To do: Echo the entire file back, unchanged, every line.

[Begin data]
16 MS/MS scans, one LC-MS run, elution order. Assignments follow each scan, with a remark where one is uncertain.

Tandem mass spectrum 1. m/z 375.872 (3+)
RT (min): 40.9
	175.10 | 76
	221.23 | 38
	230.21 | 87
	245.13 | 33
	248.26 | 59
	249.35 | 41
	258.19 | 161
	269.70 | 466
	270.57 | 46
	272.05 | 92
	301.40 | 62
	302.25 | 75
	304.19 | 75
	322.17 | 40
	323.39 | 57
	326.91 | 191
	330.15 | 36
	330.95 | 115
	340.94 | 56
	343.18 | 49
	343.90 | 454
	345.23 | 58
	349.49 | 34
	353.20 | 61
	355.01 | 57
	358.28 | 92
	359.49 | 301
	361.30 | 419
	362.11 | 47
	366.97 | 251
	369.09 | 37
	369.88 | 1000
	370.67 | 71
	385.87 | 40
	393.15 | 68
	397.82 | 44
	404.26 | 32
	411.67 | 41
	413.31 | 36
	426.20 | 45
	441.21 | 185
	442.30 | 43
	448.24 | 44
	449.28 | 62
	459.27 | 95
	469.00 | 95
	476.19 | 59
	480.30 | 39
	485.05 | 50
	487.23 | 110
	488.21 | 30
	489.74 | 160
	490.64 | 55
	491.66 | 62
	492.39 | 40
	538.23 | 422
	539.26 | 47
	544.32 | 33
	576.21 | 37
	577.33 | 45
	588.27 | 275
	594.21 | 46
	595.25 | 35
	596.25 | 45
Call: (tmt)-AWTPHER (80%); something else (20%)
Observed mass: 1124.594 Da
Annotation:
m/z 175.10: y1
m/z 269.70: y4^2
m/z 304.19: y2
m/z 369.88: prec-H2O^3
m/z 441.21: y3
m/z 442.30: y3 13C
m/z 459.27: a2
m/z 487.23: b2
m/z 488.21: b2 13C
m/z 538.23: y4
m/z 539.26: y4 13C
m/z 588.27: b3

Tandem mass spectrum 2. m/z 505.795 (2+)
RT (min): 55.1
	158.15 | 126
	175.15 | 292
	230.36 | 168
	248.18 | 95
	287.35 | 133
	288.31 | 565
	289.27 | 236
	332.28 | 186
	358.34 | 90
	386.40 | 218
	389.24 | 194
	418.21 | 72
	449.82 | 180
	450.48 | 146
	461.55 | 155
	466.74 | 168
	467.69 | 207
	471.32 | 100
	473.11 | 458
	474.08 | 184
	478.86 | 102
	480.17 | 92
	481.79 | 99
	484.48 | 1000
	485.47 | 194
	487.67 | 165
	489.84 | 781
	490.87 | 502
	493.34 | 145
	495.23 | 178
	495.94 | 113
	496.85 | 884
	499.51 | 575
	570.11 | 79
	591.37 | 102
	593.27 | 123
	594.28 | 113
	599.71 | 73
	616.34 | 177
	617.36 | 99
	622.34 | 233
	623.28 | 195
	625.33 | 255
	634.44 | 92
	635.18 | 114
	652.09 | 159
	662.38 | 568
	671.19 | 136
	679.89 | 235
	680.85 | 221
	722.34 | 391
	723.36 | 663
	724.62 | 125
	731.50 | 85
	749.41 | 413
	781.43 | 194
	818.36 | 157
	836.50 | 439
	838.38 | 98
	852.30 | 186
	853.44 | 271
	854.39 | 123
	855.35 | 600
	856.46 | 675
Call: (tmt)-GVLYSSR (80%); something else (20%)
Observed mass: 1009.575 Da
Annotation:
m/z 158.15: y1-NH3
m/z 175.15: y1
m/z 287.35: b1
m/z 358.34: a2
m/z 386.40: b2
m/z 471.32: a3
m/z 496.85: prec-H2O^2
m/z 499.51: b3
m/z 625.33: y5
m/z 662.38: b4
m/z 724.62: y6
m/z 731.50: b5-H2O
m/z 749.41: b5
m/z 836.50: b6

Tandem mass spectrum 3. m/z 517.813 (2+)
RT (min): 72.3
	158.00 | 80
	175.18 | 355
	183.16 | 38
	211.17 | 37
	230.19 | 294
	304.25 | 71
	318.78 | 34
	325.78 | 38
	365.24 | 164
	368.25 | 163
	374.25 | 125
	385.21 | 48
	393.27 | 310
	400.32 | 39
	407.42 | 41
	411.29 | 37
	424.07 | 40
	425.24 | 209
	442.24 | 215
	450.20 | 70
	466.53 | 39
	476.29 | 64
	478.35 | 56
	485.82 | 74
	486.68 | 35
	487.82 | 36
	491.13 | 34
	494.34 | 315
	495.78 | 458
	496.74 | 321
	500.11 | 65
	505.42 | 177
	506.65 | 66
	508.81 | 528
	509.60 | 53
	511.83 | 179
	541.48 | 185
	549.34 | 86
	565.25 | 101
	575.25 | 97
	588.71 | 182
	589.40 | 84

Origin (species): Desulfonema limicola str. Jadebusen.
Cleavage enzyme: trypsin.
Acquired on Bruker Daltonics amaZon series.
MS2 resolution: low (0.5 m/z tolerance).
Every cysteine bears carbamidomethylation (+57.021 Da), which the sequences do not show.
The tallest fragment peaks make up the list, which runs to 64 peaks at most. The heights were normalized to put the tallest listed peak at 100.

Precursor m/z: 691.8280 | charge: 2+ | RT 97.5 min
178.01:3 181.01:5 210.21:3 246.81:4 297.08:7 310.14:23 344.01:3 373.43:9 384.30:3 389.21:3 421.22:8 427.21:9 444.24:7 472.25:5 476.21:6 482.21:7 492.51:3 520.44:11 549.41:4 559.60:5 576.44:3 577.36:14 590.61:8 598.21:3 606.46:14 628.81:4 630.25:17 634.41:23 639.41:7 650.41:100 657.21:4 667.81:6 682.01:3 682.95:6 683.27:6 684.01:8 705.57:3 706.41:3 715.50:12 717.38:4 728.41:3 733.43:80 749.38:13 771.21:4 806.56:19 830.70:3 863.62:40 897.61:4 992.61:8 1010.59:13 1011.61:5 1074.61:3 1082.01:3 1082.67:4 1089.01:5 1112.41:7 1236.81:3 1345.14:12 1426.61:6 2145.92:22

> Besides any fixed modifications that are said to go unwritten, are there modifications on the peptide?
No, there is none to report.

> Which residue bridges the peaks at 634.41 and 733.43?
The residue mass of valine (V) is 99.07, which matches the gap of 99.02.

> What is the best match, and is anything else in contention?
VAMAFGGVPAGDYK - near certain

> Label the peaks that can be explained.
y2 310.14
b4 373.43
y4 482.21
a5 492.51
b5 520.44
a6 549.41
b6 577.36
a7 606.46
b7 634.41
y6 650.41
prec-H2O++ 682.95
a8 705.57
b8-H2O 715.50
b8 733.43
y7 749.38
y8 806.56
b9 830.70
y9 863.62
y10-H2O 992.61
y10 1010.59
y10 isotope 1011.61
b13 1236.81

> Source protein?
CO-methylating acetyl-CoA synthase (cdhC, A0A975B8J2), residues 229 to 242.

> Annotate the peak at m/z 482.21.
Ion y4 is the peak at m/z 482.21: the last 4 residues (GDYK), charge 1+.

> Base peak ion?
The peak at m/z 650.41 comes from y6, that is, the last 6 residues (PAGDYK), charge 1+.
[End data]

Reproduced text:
16 MS/MS scans, one LC-MS run, elution order. Assignments follow each scan, with a remark where one is uncertain.

Tandem mass spectrum 1. m/z 375.872 (3+)
RT (min): 40.9
	175.10 | 76
	221.23 | 38
	230.21 | 87
	245.13 | 33
	248.26 | 59
	249.35 | 41
	258.19 | 161
	269.70 | 466
	270.57 | 46
	272.05 | 92
	301.40 | 62
	302.25 | 75
	304.19 | 75
	322.17 | 40
	323.39 | 57
	326.91 | 191
	330.15 | 36
	330.95 | 115
	340.94 | 56
	343.18 | 49
	343.90 | 454
	345.23 | 58
	349.49 | 34
	353.20 | 61
	355.01 | 57
	358.28 | 92
	359.49 | 301
	361.30 | 419
	362.11 | 47
	366.97 | 251
	369.09 | 37
	369.88 | 1000
	370.67 | 71
	385.87 | 40
	393.15 | 68
	397.82 | 44
	404.26 | 32
	411.67 | 41
	413.31 | 36
	426.20 | 45
	441.21 | 185
	442.30 | 43
	448.24 | 44
	449.28 | 62
	459.27 | 95
	469.00 | 95
	476.19 | 59
	480.30 | 39
	485.05 | 50
	487.23 | 110
	488.21 | 30
	489.74 | 160
	490.64 | 55
	491.66 | 62
	492.39 | 40
	538.23 | 422
	539.26 | 47
	544.32 | 33
	576.21 | 37
	577.33 | 45
	588.27 | 275
	594.21 | 46
	595.25 | 35
	596.25 | 45
Call: (tmt)-AWTPHER (80%); something else (20%)
Observed mass: 1124.594 Da
Annotation:
m/z 175.10: y1
m/z 269.70: y4^2
m/z 304.19: y2
m/z 369.88: prec-H2O^3
m/z 441.21: y3
m/z 442.30: y3 13C
m/z 459.27: a2
m/z 487.23: b2
m/z 488.21: b2 13C
m/z 538.23: y4
m/z 539.26: y4 13C
m/z 588.27: b3

Tandem mass spectrum 2. m/z 505.795 (2+)
RT (min): 55.1
	158.15 | 126
	175.15 | 292
	230.36 | 168
	248.18 | 95
	287.35 | 133
	288.31 | 565
	289.27 | 236
	332.28 | 186
	358.34 | 90
	386.40 | 218
	389.24 | 194
	418.21 | 72
	449.82 | 180
	450.48 | 146
	461.55 | 155
	466.74 | 168
	467.69 | 207
	471.32 | 100
	473.11 | 458
	474.08 | 184
	478.86 | 102
	480.17 | 92
	481.79 | 99
	484.48 | 1000
	485.47 | 194
	487.67 | 165
	489.84 | 781
	490.87 | 502
	493.34 | 145
	495.23 | 178
	495.94 | 113
	496.85 | 884
	499.51 | 575
	570.11 | 79
	591.37 | 102
	593.27 | 123
	594.28 | 113
	599.71 | 73
	616.34 | 177
	617.36 | 99
	622.34 | 233
	623.28 | 195
	625.33 | 255
	634.44 | 92
	635.18 | 114
	652.09 | 159
	662.38 | 568
	671.19 | 136
	679.89 | 235
	680.85 | 221
	722.34 | 391
	723.36 | 663
	724.62 | 125
	731.50 | 85
	749.41 | 413
	781.43 | 194
	818.36 | 157
	836.50 | 439
	838.38 | 98
	852.30 | 186
	853.44 | 271
	854.39 | 123
	855.35 | 600
	856.46 | 675
Call: (tmt)-GVLYSSR (80%); something else (20%)
Observed mass: 1009.575 Da
Annotation:
m/z 158.15: y1-NH3
m/z 175.15: y1
m/z 287.35: b1
m/z 358.34: a2
m/z 386.40: b2
m/z 471.32: a3
m/z 496.85: prec-H2O^2
m/z 499.51: b3
m/z 625.33: y5
m/z 662.38: b4
m/z 724.62: y6
m/z 731.50: b5-H2O
m/z 749.41: b5
m/z 836.50: b6

Tandem mass spectrum 3. m/z 517.813 (2+)
RT (min): 72.3
	158.00 | 80
	175.18 | 355
	183.16 | 38
	211.17 | 37
	230.19 | 294
	304.25 | 71
	318.78 | 34
	325.78 | 38
	365.24 | 164
	368.25 | 163
	374.25 | 125
	385.21 | 48
	393.27 | 310
	400.32 | 39
	407.42 | 41
	411.29 | 37
	424.07 | 40
	425.24 | 209
	442.24 | 215
	450.20 | 70
	466.53 | 39
	476.29 | 64
	478.35 | 56
	485.82 | 74
	486.68 | 35
	487.82 | 36
	491.13 | 34
	494.34 | 315
	495.78 | 458
	496.74 | 321
	500.11 | 65
	505.42 | 177
	506.65 | 66
	508.81 | 528
	509.60 | 53
	511.83 | 179
	541.48 | 185
	549.34 | 86
	565.25 | 101
	575.25 | 97
	588.71 | 182
	589.40 | 84

Origin (species): Desulfonema limicola str. Jadebusen.
Cleavage enzyme: trypsin.
Acquired on Bruker Daltonics amaZon series.
MS2 resolution: low (0.5 m/z tolerance).
Every cysteine bears carbamidomethylation (+57.021 Da), which the sequences do not show.
The tallest fragment peaks make up the list, which runs to 64 peaks at most. The heights were normalized to put the tallest listed peak at 100.

Precursor m/z: 691.8280 | charge: 2+ | RT 97.5 min
178.01:3 181.01:5 210.21:3 246.81:4 297.08:7 310.14:23 344.01:3 373.43:9 384.30:3 389.21:3 421.22:8 427.21:9 444.24:7 472.25:5 476.21:6 482.21:7 492.51:3 520.44:11 549.41:4 559.60:5 576.44:3 577.36:14 590.61:8 598.21:3 606.46:14 628.81:4 630.25:17 634.41:23 639.41:7 650.41:100 657.21:4 667.81:6 682.01:3 682.95:6 683.27:6 684.01:8 705.57:3 706.41:3 715.50:12 717.38:4 728.41:3 733.43:80 749.38:13 771.21:4 806.56:19 830.70:3 863.62:40 897.61:4 992.61:8 1010.59:13 1011.61:5 1074.61:3 1082.01:3 1082.67:4 1089.01:5 1112.41:7 1236.81:3 1345.14:12 1426.61:6 2145.92:22

> Besides any fixed modifications that are said to go unwritten, are there modifications on the peptide?
No, there is none to report.

> Which residue bridges the peaks at 634.41 and 733.43?
The residue mass of valine (V) is 99.07, which matches the gap of 99.02.

> What is the best match, and is anything else in contention?
VAMAFGGVPAGDYK - near certain

> Label the peaks that can be explained.
y2 310.14
b4 373.43
y4 482.21
a5 492.51
b5 520.44
a6 549.41
b6 577.36
a7 606.46
b7 634.41
y6 650.41
prec-H2O++ 682.95
a8 705.57
b8-H2O 715.50
b8 733.43
y7 749.38
y8 806.56
b9 830.70
y9 863.62
y10-H2O 992.61
y10 1010.59
y10 isotope 1011.61
b13 1236.81

> Source protein?
CO-methylating acetyl-CoA synthase (cdhC, A0A975B8J2), residues 229 to 242.

> Annotate the peak at m/z 482.21.
Ion y4 is the peak at m/z 482.21: the last 4 residues (GDYK), charge 1+.

> Base peak ion?
The peak at m/z 650.41 comes from y6, that is, the last 6 residues (PAGDYK), charge 1+.